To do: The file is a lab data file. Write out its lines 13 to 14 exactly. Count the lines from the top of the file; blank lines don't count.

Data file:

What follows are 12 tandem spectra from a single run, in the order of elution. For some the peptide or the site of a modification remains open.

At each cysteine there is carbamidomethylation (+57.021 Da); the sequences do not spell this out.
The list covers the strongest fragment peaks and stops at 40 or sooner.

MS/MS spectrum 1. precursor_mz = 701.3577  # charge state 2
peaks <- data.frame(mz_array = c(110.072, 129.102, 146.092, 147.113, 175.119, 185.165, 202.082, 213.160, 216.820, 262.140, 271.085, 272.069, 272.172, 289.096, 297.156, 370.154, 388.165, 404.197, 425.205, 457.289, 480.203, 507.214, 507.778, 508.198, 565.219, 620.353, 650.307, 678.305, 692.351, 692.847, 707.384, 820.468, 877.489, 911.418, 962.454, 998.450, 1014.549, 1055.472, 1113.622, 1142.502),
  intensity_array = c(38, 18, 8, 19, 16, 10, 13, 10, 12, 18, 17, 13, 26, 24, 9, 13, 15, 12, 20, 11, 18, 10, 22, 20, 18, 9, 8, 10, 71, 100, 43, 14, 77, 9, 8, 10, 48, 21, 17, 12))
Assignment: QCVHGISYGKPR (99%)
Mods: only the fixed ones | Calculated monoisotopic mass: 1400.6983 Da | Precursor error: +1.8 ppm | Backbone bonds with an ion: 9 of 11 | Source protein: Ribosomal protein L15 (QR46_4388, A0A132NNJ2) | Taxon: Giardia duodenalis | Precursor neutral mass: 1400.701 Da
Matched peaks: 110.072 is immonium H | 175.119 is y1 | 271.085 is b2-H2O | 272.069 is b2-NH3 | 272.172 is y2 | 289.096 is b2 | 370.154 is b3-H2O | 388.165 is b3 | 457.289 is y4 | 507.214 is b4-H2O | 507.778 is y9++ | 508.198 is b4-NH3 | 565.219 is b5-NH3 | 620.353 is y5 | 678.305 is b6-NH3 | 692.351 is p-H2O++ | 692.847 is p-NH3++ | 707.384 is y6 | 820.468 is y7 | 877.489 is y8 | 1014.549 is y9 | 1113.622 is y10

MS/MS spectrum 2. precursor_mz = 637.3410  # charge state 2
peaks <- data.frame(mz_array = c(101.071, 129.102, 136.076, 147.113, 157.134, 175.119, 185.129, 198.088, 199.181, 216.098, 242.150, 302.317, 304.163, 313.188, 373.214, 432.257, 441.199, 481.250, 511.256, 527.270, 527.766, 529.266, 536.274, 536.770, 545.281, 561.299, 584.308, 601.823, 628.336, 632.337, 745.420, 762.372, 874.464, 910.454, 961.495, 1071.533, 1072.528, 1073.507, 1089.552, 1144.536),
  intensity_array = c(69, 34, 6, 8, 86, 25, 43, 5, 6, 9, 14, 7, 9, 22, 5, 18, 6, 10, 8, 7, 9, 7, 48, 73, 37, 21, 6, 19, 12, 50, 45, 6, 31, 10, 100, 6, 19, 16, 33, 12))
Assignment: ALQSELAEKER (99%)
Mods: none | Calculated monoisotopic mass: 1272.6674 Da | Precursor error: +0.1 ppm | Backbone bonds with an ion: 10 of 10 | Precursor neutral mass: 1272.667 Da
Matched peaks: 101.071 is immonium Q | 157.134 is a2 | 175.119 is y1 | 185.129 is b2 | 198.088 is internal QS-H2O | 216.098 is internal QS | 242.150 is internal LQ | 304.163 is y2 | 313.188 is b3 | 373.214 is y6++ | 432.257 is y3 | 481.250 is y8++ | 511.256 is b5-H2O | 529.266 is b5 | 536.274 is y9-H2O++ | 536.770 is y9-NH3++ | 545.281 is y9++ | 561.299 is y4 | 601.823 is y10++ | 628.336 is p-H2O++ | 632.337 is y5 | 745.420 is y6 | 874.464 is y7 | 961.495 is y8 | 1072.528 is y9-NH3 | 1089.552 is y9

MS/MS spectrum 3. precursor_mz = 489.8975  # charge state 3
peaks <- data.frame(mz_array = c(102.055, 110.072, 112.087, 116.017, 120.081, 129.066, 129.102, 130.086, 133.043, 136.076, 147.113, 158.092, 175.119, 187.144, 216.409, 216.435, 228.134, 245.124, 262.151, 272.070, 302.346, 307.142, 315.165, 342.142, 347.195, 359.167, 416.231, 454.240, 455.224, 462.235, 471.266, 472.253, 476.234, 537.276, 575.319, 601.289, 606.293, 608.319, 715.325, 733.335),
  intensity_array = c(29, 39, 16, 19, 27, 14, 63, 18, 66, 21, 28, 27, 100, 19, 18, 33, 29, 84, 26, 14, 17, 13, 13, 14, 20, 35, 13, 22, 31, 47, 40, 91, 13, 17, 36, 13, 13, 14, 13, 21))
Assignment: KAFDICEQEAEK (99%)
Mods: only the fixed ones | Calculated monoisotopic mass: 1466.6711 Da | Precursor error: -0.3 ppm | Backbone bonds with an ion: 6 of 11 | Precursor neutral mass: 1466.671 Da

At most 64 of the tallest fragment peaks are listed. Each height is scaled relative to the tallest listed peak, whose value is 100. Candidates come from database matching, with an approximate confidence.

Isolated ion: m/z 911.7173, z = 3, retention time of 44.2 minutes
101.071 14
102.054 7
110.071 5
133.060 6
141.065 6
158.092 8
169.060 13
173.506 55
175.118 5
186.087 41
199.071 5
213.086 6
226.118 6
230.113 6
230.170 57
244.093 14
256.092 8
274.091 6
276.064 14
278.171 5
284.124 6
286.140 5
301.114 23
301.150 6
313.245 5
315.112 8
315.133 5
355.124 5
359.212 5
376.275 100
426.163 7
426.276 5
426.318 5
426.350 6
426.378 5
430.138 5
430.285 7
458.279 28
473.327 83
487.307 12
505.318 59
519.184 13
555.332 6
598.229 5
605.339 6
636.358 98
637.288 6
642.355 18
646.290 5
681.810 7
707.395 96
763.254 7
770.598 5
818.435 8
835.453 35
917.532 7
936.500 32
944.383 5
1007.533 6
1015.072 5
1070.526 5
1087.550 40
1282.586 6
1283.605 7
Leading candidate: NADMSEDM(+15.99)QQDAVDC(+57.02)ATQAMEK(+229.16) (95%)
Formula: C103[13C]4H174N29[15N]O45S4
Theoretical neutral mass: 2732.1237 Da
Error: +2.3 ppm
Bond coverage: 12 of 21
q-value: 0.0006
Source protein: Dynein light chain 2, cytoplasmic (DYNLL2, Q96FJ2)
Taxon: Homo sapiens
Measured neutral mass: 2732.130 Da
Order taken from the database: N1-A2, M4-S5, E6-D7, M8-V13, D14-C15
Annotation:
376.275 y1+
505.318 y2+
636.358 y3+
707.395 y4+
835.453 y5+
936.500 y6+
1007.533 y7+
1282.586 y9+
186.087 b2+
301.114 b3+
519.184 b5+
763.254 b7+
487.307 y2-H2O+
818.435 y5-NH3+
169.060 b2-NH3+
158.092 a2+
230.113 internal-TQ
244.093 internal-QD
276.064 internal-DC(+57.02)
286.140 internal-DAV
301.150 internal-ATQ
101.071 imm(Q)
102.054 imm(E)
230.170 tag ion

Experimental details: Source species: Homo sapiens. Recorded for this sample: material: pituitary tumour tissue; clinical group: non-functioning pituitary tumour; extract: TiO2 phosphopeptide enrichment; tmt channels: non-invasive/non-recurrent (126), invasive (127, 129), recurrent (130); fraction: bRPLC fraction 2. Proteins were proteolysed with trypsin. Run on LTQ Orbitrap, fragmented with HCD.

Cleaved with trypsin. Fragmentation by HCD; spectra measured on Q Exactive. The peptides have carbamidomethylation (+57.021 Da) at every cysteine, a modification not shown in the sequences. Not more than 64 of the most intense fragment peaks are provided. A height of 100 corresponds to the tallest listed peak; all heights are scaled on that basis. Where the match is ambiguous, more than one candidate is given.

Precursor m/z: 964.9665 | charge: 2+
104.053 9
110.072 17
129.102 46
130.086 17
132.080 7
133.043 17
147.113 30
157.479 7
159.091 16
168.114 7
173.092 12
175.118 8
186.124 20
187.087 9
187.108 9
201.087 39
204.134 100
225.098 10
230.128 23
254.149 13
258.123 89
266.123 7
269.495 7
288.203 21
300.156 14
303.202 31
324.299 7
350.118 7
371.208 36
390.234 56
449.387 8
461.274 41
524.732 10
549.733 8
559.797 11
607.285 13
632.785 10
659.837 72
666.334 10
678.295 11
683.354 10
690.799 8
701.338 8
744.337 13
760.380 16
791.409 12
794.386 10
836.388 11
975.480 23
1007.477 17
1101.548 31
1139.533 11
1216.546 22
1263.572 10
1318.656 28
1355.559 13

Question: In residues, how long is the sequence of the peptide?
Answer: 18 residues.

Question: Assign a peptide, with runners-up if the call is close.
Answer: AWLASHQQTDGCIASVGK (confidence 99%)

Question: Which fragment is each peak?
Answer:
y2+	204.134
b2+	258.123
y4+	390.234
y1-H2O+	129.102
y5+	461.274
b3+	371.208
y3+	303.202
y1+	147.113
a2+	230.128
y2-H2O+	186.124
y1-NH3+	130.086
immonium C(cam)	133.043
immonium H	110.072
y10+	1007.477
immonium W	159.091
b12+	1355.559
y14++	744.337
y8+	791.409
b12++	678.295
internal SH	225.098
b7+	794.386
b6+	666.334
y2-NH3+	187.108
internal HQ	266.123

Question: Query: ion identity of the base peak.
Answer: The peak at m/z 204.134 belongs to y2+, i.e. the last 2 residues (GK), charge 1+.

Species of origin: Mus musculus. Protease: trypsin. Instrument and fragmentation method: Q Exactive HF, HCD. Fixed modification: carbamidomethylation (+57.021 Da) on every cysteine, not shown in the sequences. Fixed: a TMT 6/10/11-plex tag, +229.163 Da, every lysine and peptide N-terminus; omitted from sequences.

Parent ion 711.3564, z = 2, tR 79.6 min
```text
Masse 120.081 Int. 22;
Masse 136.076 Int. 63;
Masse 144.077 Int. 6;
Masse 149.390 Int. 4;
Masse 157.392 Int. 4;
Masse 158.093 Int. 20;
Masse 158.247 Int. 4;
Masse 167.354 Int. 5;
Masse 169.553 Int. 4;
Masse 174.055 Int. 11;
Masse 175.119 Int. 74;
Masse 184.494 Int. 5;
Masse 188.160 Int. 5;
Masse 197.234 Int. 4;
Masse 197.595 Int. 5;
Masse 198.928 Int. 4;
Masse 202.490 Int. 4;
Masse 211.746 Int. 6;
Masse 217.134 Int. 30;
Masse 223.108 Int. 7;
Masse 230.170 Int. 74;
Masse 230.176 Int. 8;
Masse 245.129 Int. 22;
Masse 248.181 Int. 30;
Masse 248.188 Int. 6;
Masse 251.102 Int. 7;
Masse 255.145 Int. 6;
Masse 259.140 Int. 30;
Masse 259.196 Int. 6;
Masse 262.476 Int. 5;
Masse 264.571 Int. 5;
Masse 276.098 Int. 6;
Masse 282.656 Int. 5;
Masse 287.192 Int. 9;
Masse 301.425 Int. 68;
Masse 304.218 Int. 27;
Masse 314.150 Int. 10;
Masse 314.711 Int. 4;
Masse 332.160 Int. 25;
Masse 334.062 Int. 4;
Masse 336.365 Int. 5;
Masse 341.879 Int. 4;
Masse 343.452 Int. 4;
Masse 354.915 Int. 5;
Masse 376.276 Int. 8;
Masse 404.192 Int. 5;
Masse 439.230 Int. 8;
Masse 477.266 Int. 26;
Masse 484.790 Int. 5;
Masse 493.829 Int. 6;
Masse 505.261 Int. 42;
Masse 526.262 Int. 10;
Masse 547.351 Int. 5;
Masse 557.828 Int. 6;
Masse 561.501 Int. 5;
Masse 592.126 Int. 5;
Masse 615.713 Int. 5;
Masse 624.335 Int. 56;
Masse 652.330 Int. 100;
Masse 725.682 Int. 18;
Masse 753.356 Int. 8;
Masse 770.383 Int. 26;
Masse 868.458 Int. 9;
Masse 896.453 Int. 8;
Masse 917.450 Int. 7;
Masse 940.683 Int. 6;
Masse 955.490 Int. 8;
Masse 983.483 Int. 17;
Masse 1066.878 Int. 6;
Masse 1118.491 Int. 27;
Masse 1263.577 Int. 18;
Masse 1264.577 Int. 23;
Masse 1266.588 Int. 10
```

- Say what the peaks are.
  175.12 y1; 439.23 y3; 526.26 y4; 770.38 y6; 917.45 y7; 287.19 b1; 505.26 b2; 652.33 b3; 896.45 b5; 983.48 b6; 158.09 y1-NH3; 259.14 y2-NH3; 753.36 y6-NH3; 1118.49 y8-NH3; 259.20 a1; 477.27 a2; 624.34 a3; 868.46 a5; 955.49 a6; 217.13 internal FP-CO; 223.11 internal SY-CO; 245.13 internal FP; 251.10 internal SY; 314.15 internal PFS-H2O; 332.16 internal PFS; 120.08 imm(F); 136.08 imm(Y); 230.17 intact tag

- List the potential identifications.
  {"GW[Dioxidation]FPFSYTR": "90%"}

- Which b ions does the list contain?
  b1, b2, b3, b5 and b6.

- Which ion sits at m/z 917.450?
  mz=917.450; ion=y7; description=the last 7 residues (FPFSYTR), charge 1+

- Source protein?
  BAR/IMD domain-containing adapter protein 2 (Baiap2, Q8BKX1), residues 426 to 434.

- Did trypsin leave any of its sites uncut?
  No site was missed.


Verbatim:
Assignment: ALQSELAEKER (99%)
Mods: none | Calculated monoisotopic mass: 1272.6674 Da | Precursor error: +0.1 ppm | Backbone bonds with an ion: 10 of 10 | Precursor neutral mass: 1272.667 Da